The Chignecto settlement was impeded by the claims of Michael LeNeuf, Sieur dela Valliere, who in 1076 obtained a grant of a large territory at Chignecto which included the settlement there. This man was for several years commandant in Acadia and he turned his opportunities to his own advantage by engaging in illicit trade. In 1680 he had quite an establishment at Chignecto, keeping five servants and having sixty acres of land Tinder cultivation. He had eight children, but his wife, who was a •laughter of Nicholas Denys, did not live with him. Among La Valliere's possessions were seventy muskets. We may infer from this that the seignior of Chignecto was something more than a farmer and trader. He was in fact a smuggler and, unless greatly belied, something of a pirate. La Valliere obtained another large Seigniory in 1700 at Shepody, which embraced lands that had been occupied by settlers from Port Royal and Chignecto two years previously. He hail disputes with these settlers whom he would have liked to make his tenants, but an order of the Council of State forbade him to disturb them.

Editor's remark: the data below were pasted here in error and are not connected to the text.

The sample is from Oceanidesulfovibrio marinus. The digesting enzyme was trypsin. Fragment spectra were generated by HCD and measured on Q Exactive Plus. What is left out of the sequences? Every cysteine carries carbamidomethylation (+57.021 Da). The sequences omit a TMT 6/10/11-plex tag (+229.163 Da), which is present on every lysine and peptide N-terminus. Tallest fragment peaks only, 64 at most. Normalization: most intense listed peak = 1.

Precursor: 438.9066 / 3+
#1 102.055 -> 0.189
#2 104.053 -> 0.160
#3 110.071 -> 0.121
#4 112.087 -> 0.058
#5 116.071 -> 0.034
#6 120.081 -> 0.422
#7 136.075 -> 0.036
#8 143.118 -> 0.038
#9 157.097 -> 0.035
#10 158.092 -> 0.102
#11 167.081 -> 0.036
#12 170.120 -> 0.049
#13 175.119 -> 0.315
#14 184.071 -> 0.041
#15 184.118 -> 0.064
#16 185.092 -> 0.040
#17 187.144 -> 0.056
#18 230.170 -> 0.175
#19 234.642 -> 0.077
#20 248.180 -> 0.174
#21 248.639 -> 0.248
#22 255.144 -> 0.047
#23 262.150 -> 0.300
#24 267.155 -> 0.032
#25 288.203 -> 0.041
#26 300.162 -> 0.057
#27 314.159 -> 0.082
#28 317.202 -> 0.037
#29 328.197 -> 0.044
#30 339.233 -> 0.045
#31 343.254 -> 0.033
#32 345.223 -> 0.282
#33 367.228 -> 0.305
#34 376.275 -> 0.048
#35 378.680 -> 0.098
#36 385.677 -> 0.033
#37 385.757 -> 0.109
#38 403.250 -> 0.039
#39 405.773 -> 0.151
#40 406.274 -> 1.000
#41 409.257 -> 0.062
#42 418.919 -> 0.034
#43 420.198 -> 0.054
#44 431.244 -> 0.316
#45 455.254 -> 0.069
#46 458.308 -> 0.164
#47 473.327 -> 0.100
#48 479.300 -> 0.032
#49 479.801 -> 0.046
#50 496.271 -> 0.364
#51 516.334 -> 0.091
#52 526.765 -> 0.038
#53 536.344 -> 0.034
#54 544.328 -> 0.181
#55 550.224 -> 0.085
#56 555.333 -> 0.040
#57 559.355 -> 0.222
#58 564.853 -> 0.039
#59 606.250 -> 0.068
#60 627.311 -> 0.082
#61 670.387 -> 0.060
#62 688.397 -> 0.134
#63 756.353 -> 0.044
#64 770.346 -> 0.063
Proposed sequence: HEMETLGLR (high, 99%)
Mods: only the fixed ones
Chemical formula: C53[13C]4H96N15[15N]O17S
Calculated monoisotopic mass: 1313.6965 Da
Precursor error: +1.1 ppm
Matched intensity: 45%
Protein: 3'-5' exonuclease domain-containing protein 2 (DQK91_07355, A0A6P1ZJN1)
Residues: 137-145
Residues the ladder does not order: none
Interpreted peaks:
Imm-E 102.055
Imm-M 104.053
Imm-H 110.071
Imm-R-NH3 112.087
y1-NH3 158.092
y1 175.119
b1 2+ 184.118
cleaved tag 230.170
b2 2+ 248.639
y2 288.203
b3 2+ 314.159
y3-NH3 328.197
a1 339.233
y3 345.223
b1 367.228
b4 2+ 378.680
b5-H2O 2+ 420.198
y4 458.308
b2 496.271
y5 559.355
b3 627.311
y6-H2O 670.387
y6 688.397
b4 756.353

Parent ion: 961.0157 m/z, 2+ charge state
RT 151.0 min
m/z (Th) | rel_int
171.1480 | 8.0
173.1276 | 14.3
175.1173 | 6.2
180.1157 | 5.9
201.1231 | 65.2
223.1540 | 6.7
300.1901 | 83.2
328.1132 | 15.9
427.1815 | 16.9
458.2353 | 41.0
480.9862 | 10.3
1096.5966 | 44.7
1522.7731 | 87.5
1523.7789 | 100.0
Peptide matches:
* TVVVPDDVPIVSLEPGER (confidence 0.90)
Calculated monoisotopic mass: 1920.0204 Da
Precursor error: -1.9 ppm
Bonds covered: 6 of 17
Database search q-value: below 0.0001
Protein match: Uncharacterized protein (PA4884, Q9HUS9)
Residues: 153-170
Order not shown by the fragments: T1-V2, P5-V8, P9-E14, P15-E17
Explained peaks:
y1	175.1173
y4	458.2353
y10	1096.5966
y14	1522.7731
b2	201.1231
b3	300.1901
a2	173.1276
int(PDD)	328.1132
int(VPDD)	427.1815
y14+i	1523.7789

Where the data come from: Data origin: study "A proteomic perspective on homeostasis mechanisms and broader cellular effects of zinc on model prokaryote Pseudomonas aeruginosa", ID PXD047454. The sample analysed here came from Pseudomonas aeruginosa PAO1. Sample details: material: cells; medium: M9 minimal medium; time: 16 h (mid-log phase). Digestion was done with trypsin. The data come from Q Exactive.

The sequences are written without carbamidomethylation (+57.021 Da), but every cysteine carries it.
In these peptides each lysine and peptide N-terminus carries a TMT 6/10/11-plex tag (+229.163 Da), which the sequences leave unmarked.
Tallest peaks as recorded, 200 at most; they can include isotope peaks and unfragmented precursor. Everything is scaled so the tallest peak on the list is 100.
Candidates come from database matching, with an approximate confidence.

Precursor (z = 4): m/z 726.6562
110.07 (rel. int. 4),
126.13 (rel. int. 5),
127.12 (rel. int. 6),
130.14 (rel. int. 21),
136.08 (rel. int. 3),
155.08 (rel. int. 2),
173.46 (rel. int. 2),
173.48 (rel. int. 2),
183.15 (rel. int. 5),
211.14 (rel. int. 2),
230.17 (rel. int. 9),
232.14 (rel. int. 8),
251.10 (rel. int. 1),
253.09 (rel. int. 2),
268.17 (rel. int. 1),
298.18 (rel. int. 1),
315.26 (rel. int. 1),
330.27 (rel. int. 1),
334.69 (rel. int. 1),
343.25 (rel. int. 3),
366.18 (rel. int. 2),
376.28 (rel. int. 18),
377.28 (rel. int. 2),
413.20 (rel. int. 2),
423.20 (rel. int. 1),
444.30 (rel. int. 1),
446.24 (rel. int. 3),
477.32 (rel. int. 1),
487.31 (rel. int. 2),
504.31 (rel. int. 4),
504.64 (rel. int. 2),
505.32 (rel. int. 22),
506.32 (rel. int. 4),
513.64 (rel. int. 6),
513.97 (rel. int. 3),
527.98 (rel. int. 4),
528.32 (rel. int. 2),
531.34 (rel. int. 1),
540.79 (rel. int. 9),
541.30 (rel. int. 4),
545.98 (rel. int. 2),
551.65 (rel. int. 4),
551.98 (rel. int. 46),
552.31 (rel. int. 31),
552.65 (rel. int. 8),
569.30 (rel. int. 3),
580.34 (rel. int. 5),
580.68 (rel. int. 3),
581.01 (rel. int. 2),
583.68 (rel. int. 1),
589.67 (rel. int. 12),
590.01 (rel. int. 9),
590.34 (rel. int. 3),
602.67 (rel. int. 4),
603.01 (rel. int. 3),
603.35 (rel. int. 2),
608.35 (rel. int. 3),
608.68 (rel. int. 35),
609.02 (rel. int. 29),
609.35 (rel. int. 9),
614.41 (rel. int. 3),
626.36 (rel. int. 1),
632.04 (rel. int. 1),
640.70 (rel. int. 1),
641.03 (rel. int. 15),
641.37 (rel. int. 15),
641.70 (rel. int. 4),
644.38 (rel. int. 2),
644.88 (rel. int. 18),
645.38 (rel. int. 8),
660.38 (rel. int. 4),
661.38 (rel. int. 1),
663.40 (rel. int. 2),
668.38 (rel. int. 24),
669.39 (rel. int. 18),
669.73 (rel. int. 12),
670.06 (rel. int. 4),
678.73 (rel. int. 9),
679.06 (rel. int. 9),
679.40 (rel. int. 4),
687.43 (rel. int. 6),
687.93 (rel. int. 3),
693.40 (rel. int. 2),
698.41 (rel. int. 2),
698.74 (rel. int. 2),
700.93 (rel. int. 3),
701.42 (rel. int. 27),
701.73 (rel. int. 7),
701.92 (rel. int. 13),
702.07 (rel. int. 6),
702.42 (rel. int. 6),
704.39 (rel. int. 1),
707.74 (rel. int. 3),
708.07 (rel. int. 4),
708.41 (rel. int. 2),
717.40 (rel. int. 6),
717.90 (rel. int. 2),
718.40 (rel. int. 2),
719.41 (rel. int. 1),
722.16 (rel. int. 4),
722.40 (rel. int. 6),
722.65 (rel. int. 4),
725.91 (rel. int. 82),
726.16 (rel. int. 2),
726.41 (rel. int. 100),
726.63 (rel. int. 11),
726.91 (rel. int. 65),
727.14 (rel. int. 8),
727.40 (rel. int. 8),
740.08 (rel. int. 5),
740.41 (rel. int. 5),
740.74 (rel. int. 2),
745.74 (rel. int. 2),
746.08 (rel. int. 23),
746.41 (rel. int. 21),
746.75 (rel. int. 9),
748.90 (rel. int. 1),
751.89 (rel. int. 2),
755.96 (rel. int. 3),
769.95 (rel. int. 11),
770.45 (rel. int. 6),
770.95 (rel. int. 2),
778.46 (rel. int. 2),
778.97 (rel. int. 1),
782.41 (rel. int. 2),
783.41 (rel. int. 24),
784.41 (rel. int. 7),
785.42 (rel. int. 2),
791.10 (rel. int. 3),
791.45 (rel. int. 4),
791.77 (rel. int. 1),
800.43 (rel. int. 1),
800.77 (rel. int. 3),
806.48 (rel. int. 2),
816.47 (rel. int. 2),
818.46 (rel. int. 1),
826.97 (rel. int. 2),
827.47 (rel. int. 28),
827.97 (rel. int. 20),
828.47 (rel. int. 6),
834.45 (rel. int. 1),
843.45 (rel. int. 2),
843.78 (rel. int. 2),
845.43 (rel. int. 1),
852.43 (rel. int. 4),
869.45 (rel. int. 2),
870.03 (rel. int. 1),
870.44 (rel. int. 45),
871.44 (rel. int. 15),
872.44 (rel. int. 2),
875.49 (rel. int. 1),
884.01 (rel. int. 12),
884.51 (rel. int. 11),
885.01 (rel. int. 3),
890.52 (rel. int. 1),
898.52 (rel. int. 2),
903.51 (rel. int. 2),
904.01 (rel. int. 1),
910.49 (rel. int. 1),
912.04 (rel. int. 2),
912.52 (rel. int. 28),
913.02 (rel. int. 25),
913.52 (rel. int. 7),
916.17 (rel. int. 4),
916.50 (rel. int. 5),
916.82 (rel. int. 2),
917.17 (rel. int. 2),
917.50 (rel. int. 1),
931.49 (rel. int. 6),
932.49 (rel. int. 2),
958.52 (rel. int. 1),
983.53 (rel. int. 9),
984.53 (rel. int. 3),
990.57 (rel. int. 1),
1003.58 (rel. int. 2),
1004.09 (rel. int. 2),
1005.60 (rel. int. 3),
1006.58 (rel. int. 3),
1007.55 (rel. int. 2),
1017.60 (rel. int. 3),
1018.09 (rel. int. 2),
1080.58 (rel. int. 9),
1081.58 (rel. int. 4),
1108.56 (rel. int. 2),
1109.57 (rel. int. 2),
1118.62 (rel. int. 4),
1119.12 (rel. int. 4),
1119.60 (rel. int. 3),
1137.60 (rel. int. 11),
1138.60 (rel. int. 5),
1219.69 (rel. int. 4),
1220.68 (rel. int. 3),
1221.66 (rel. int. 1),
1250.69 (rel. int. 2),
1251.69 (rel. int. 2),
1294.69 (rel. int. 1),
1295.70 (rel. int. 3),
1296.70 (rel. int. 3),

De Marson obtained three seigneurial grants on the St. John River, one at the mouth of the river on the east side, one at Jemsegand the third at Nashwark. None of these seigniories appears to have been improved and they were forfeited or regranted to others after De Marson's death. His widow, in 1091, thirteen years after his death, received a grant of some fifty square miles of territory on the St. John River which included wdiat is now Gagetown, but she made no effort to settle it and it passed into other hands. In 1672 Martin D'Arpentiginy, Sieur de Martignon, received a grant of territory oil the west side of the St. John River at its mouth, of six leagues square. De Martignon was a son-in-law of La Tour, having married his daughter Jeanne, who was born in 1620, and was therefore probably the child of an Indian wife. Dc Martignon was residing 011 his property at St. John in 1080 when the census was taken. He was then 70 years old and as no mention is made of him in the census of 1093, he had probably died before it was taken. Four sons of Mathieu D'Amour, a member of the Governor's Council at Quebec, were living in Acadia at this time. Rene D'Amour, who took the title of Chignacourt, in 1684 received a large grant at Meductic. In the same year Mathieu, whose title was Freneuse, received a grant of the territory on both sides of the St. John River, from Jemseg to the Naslnvaak, while at the same time Louis, whose title was de Chauffours, obtained a grant of the Richibucto River and adjacent territory. In 1695 the fourth brother Bernard, Sieur de Plenne, received a grant of the Kennebeccasis River and territory. Rene d'Amour was wholly engaged in trade with the Indians and did nothing to improve his seigniory. Mathieu in 1686 had a residence on his seigniory opposite the mouth of the Oromocto River, and in 1095 there were three houses and twenty-four persons in this seiguiorj. At this time Louis D'Amour was living at Jemseg, engaged irj trade and cultivating the soil to some extent. They had come into possession of the territory formerly granted to De Marson. The population of the Jemseg seigniory in 1(595 was eleven persons of whom eight were servants. According to the same census fourteen persons were then living at Naslnvaak in addition to the garrison at Fort St. Joseph.